The current flagship of the Stax Lambda line of headphones successfully brands itself as the ultimate Lambda.
Japanese headphone manufacturer Stax is a legend in high-end audio circles for their ultra-resolving electrostatic headphones. For many years, Stax headphones were the most resolving headphones you could buy, with very little competition regarding pure resolution.
Electrostatics are much like planar-magnetic drivers, except the lack of need for magnets allows the diaphragm to be extremely light. That, in addition to the extremely even distribution of the charge, allows for an extremely low-distortion audio driver.
Planar-magnetic and dynamic driver manufacturers have spent years cycling through materials and design choices to attain the resolving ability and low distortion that electrostatic drivers get “by default.”
- Effortless, low-distortion sound
- Cohesive tuning
- Resolution that reaches near-TOTL level
- Astonishing, best-in-class treble
- Lack of tactility and dynamics in the sound
- Oddly tuned midrange
- Bass rolls off due to questionable design choice
- Unacceptable build quality for price
Stax’s longest-running series of headphones is the Lambda series. The design of these headphones is exceedingly simple: a simple rectangular driver mounted in a plastic baffle with a plastic cage around it that offers very little acoustic impedance.
I own the first two Lambda models, the original SR-Lambda and the SR-Lambda Pro. These two models offer resolution just shy of the very best that modern headphones have to offer, but they were designed in the late 1970s and early 1980s and can be found for around USD$300 (although prices are going up).
Since then, any redesigns have offered very little improved technical ability. In fact, many have taken significant steps backward. While reviewing the SR-L300, I found they lacked resolution compared to the SR-Lambda Pro.
The SR-L700, meanwhile, were billed as a new leap forward for the Lambda series. The driver design takes influence from the SR-009, particularly in their stator design, which involves braces to increase stiffness and decrease flexion, supposedly lowering distortion.
The refreshed SR-L700 MK2 is much the same but features a slightly better build and detachable cables. Supposedly, the result is the best-performing set of Lambdas in existence. And, to be honest? I can believe it. But first…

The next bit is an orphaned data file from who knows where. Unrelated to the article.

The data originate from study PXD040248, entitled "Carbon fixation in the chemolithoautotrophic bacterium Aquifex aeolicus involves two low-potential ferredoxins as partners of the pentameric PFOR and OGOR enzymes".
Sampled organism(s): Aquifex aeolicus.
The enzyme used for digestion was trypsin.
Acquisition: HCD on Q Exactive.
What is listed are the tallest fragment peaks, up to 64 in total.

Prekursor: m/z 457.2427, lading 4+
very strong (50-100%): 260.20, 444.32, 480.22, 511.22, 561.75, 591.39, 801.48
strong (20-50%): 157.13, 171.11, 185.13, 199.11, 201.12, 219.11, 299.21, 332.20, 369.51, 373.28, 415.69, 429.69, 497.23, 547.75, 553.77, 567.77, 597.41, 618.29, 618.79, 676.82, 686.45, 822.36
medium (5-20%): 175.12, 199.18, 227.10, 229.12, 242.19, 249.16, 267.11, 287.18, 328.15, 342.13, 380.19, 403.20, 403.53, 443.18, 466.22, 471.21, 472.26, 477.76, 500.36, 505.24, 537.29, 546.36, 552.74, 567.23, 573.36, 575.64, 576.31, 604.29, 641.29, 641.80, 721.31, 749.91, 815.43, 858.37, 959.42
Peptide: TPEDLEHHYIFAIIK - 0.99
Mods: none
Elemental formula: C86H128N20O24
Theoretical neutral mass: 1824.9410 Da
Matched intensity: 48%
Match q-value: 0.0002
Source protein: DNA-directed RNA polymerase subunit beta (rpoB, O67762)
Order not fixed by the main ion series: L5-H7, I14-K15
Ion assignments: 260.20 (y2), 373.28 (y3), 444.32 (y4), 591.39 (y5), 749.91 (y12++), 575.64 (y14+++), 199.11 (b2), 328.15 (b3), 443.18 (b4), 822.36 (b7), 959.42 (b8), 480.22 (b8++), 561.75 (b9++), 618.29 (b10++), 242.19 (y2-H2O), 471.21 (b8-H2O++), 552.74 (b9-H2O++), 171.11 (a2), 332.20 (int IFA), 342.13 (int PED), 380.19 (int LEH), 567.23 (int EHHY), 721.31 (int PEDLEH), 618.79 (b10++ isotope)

- Form: Open-back, over-ear
- Driver: Electrostatic
- Frequency Response: 7 – 41,000Hz
- Electrostatic Capacitance: 110pF (including cable)
- Impedance: 145k Ω (including cable, at 10kHz)
- Sensitivity: 101dB / 100V r.m.s. 1 kHz
- Maximum Sound Pressure: 118dB / 400Hz
- Bias Voltage: 580V DC
For a pair of headphones that cost just shy of USD$1700, the build quality of the Stax SR-L700 has been rightly pilloried.
However, the plastic headband is an issue. The current headband arc is less inspiring of confidence than the old Lambda headband arc from the 80s. When I feel like the headphones are about to snap every time I put them on, it’s not a good sign.
One neat little addition to the new design is the inclusion of removable cables. I don’t see myself cable-swapping or anything like that, and it was already pretty rare for even the old Stax cables used in the 80s to fail, but some will enjoy the new removable cable. The connection feels secure as well.
I must also admit that while wearing them, I hear a fair amount of creaking and popping from various parts of the headband mechanism. That’s worrying, as well.
Comfort is very good, with very high-quality leather earpads. On the other hand, I do prefer the old Lambda design for comfort. The significant change with the current generation of Lambdas is that the earcups rotate inward from where they meet the yokes rather than outward as they did before.
The result is a higher clamping force (not a bad thing) and a slightly worse fit for some people. It does not negatively impact my comfort, but I’m still unsure why they did it.
Despite many differences between the various Stax Lambda designs, a few qualities persist across models.
First is a specific midrange tuning that is always present to a greater or lesser extent. The Lambda midrange always reaches a resonance peak between 1 and 2 kHz. In older models, this peak is often spread out, starting at about 1 kHz and continuing upwards to about 1.6 kHz.
In the SR-L700, this peak is narrower and somewhat greater in amplitude. This is audible, and I’ll talk about the difference that makes in the midrange section. In addition, Lambdas usually emphasize the air frequencies (those above 10 kHz), as well as a somewhat withdrawn upper midrange and lower treble.
As they are electrostats, Lambdas have a weightless, effortless sound.
As with everything else, this is a tradeoff: on the one hand, the effect is often stunning, especially to first-time listeners, who are not used to the music they listen to being rendered with such uncanny precision.
On the other hand, these headphones don’t offer quite the same feeling of weight and tactility as a pair of dynamic headphones. Both macrodynamics and microdynamics are somewhat reduced in how these headphones present music.